CREECH AIR FORCE BASE, Nev. — Maintaining fully trained Airmen for the U.S. Air Force’s remotely piloted aircraft enterprise is a daunting task.
For Detachment 13, 372nd Training Squadron, providing follow-up training for maintenance personnel of the MQ-1B Predator and MQ-9 Reaper at Creech Air Force Base, Nevada, is a top priority.
“Det. 13 Operation Location A provides maintenance training to the remotely piloted aircraft initiative,” said Master Sgt. Christopher, Det 13. OL-A section chief. “Crew chiefs, avionics, and weapons and communications courses are offered from our staff of six Air Education and Training Command instructors.”
RPA maintainers begin training at the 372nd TRS, Sheppard AFB, Texas, where they learn technical aircraft maintenance using classroom and hands-on practical instruction. The detachment also offers training for Air National Guard, Air Force Reserve, allied forces, and students en-route to the Pacific Air Forces command.
Assigned instructors provide training on A-10 Thunderbolt II, F-15 Eagle, F-15E Strike Eagle, F-16 Fighting Falcon, F-22 Raptor, HH-60G Pave Hawk, MQ-1 and MQ-9 aircraft.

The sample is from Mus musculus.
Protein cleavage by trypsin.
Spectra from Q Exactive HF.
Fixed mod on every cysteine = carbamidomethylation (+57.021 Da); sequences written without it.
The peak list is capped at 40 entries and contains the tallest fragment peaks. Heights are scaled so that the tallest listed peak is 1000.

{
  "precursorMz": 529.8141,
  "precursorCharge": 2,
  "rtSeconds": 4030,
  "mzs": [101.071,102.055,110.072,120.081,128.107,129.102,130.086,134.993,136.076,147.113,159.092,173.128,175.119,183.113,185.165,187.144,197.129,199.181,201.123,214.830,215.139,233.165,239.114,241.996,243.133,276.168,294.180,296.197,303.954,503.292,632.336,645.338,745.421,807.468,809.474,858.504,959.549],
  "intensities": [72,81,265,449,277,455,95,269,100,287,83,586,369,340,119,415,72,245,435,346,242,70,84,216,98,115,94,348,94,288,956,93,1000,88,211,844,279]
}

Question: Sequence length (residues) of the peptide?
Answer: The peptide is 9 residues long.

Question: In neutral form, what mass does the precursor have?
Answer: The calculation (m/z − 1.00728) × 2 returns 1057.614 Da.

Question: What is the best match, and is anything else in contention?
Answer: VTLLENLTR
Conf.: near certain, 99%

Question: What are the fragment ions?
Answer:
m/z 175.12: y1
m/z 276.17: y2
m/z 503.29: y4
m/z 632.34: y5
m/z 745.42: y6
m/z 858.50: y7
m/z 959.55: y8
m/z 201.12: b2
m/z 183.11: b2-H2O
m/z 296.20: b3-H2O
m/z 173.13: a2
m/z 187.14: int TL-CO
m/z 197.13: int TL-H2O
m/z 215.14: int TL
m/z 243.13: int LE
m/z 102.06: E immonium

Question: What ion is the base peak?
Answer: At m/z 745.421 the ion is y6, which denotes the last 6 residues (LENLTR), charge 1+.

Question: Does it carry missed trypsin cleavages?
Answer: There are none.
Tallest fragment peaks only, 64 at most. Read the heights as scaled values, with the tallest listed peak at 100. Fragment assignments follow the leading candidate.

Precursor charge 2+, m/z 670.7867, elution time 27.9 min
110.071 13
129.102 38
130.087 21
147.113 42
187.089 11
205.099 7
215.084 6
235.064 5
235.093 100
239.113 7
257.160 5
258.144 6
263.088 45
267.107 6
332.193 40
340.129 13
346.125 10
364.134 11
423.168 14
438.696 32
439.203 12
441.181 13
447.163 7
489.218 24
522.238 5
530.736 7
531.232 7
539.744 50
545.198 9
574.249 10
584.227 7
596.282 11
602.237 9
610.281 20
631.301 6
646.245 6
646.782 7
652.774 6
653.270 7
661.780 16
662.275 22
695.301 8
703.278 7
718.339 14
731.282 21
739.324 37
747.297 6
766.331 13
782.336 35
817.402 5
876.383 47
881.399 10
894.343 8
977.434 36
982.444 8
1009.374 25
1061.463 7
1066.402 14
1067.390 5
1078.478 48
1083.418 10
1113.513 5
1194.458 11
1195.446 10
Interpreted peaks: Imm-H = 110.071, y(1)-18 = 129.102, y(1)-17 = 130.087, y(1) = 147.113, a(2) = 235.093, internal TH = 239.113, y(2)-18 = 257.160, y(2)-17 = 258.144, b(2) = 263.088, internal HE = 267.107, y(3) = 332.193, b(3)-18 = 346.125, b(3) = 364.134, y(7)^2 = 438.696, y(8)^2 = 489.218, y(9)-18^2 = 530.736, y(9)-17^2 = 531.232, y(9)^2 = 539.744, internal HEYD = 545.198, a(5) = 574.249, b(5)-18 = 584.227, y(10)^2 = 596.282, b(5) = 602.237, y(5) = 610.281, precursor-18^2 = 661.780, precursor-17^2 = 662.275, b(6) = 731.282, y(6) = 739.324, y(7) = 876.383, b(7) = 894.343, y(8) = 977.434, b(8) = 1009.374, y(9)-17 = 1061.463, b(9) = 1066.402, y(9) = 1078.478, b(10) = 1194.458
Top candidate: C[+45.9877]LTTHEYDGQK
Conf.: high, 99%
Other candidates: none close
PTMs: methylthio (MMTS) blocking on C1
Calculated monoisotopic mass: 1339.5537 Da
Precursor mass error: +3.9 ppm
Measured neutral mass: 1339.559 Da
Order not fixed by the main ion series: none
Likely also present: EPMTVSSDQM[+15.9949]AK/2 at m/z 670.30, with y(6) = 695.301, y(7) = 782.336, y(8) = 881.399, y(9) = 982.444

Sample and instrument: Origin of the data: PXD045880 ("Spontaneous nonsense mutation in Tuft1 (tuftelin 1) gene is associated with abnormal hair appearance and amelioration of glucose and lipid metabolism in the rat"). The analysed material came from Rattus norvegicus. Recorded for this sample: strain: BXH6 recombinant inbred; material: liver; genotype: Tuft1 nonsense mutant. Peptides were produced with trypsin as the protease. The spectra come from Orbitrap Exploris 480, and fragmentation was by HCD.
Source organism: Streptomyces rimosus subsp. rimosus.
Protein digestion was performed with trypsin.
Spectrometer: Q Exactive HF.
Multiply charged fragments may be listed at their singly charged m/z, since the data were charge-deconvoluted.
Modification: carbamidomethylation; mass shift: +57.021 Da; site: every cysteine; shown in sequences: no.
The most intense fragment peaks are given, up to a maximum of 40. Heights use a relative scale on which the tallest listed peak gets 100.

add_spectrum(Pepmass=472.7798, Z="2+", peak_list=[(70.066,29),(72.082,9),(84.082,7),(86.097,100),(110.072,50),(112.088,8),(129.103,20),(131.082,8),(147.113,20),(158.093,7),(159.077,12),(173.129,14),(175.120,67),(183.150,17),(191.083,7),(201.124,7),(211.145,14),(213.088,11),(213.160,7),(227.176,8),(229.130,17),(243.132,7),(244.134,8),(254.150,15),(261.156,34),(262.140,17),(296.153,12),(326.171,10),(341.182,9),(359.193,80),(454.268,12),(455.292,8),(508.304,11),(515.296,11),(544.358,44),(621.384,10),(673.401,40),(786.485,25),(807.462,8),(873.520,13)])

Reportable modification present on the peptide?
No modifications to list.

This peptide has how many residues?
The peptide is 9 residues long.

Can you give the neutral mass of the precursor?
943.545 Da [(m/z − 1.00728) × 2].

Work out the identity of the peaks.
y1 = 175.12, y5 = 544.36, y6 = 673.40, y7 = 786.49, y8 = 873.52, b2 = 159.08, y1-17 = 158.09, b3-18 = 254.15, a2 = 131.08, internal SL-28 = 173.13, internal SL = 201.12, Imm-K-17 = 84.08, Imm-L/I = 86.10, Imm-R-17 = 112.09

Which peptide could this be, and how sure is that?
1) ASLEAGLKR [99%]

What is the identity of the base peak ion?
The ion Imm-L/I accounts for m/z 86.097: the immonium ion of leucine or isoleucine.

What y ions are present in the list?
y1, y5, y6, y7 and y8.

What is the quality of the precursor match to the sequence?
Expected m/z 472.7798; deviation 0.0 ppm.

“Classes taught the most at the operating location are MQ-9 communications and MQ-9 mechanics. The commons course offers system knowledge to all RPA maintainers,” Christopher said. “The mechanics class offers advanced maintenance training on the MQ-9 systems and subsystems for crew chiefs.”
The MQ-1 and MQ-9 systems classes enhance the RPA enterprise by training the caretakers of the aircraft. The MQ-9 communications class teaches students the basic system overview and the theory of operation of the aircraft systems. In the mechanics class, the students perform hands-on maintenance on the landing gear, propeller, and airframe components.
The avionics course teaches specialists the theory of operation of electrical systems and electronics, as well as hands-on maintenance. The weapons course teaches troubleshooting and system-specific knowledge.
Approximately 12 to 20 students come through each month; currently nine students are training in three classes. Having an operating location at Creech AFB is more cost efficient compared to sending the students TDY for training.
“Providing current instruction at Creech is saving the Air Force $291,000 a year in TDY costs,” said Christopher.
Christopher went on to say the most interesting part about his job is the interactions with the students.
“Many of them are still young in the Air Force and we get to experience people from all different backgrounds,” he said.
The training implemented depends on the training that is produced this year for the 432nd Maintenance Squadron and also what is projected for the rest of the year.